Is This Tech Stock a Raging Value Play?
Lee is a member of The Motley Fool Blog Network -- entries represent the personal opinion of the blogger and are not formally edited.
Shares in NetApp (NASDAQ: NTAP) suddenly became very interesting after a set of results that could be described as stabilizing. I realize my description is not going to excite anyone but what you have to understand is that NetApp’s evaluation is so cheap right now that all it has to do is demonstrate some stability and market share retention and the stock is likely to go higher. Furthermore, it is a small player, with a decent market share in a competitive market. I think it is a strong takeover target.
What’s Special about the Evaluation?
Unusually, I am going to start with the evaluation.
With a current price of $33 the stock trades with a market cap of $12.1bn but has around 40% of it in net cash and cash-like instruments on the balance sheet. This means its enterprise value is only $7.52bn and moreover the business is highly cash generative. For example, in the year to April 2012 the company generated $1.06bn in free cash flow and its target is to average 19-21% of its revenues in free cash flow for 2013-15. A quick look at analyst estimates for revenues gives free cash flow for 2013 & 2014 to average $1.33bn.
Let me put this into the context of a potential bidder.
If a competitor like say IBM (NYSE: IBM) where to come along and bid for NetApp and pay an assumed 30% premium it would pay $15.73bn. Strip out the 4.6bn in net cash and this comes to $11.15bn. Now assume NetApp generates $1.3bn in a year, this means that a year from now IBM would have effectively paid $9.85bn. If NetApp generates another 1.3bn in free cash the next year, the company would stand on an effective free cash flow yield of 13.1%. And none of this assumes any synergy effect of adding their market shares together (both are in the mid to low teens) in order to get to something close to EMC (NYSE: EMC)market share.
Attention will obviously focus on IBM because the other two leading storage players, Hewlett Packard (NYSE: HPQ) and Hitachi, are not exactly in a position to go out making acquisitions right now. However, another potential suitor is Oracle (NASDAQ: ORCL) perhaps NetApp’s partner Cisco Systems? Oracle is interesting because it has the cash, an acquisitive nature and complementary products to storage solutions. Oracle is a long time partner and Larry Ellison is on record as thinking buying NetApp is a possibility.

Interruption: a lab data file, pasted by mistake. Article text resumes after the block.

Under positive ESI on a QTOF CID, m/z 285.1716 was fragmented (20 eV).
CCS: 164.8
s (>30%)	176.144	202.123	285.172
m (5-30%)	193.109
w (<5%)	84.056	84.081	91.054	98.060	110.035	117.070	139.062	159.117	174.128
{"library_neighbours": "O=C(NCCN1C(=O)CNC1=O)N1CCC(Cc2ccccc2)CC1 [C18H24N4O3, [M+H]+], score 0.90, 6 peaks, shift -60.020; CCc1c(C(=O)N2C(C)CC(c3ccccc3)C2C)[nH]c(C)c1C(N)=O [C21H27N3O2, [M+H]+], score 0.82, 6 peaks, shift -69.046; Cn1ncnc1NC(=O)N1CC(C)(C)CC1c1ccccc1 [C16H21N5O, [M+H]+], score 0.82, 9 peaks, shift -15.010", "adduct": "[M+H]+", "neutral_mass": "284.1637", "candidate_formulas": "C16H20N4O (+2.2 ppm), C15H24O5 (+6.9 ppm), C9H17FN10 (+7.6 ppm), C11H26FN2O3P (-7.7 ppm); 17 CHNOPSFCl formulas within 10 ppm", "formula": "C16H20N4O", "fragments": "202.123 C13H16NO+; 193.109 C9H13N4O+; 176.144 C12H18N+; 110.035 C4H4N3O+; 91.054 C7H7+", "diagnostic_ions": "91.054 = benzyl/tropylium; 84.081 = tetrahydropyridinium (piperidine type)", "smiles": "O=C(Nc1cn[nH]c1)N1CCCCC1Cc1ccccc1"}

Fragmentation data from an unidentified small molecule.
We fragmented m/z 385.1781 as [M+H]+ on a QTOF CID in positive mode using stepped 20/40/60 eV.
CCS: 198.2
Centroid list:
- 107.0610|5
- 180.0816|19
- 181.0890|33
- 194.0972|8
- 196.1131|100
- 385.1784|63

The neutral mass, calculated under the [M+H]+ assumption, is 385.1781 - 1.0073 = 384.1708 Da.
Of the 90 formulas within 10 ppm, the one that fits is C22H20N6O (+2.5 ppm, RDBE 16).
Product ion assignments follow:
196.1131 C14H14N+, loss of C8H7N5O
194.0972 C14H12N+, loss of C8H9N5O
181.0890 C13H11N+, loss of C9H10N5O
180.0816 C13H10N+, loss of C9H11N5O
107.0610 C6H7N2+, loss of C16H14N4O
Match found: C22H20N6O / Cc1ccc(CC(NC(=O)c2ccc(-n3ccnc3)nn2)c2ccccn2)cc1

If all of this sounds too good to be true, then it probably is. There are a lot of questions to be answered about NetApp’s competitive positioning and no one (investor or business acquirer) wants to buy a business in decline.
How Where the Latest Results?
As Einstein pointed out, it’s all relative isn’t it? In the previous results NetApp had given guidance which was horribly below market estimates and the stock got hit hard. It guided towards a midpoint with a 15% sequential decline, when the traditional decline to fiscal Q1 is around 10%. Moreover it declined to give full year guidance either then or at the analyst day in June. Europe, global public spending and a weak financial vertical were all blamed and visibility was seen as low. Now that is how to downgrade expectations! Estimates were slashed.
Of course, when you have downgraded expectations it is that bit easier to beat them. NetApp duly came in with the 15% sequential decline in Q1 but beat market estimates on EPS. Furthermore, I note that IDC Storage Tracker had NetApp taking market share over IBM in the last quarterly report given in June. Indeed, the guidance that NetApp gave for Q2 was for a much more normalized sequential revenue movement. These are all good signs and analysts are generally positive about the launch of ONTAP 8.1 and ramping of growth in other areas.
On a more negative note, product revenues were down 7% and as this is the key to future growth, cautious investors might want to see some stabilization in these numbers before piling in. In stark contrast to NetApp, EMC reported product sales up 4.4% on the year and up 3.6% sequentially. It’s hard not to conclude that EMC aren’t taking market share and it will be interesting to see what HP reports in its storage segment.
Where Next For NetApp?
This is definitely a stock for value investors with a stomach for risk. The reduction in guidance in the last quarter took everyone by surprise but to be fair, NetApp hit the revised guidance so it’s reasonable to expect it to do the same in the next quarter. The evaluation is cheap and if NetApp can demonstrate a bottoming out of product sales then I suspect it will be higher in future. Definitely one to watch.
SaintGermain has no positions in the stocks mentioned above. The Motley Fool owns shares of EMC, International Business Machines, and Oracle. Try any of our Foolish newsletter services free for 30 days. We Fools may not all hold the same opinions, but we all believe that considering a diverse range of insights makes us better investors. The Motley Fool has a disclosure policy.If you have questions about this post or the Fool’s blog network, click here for information.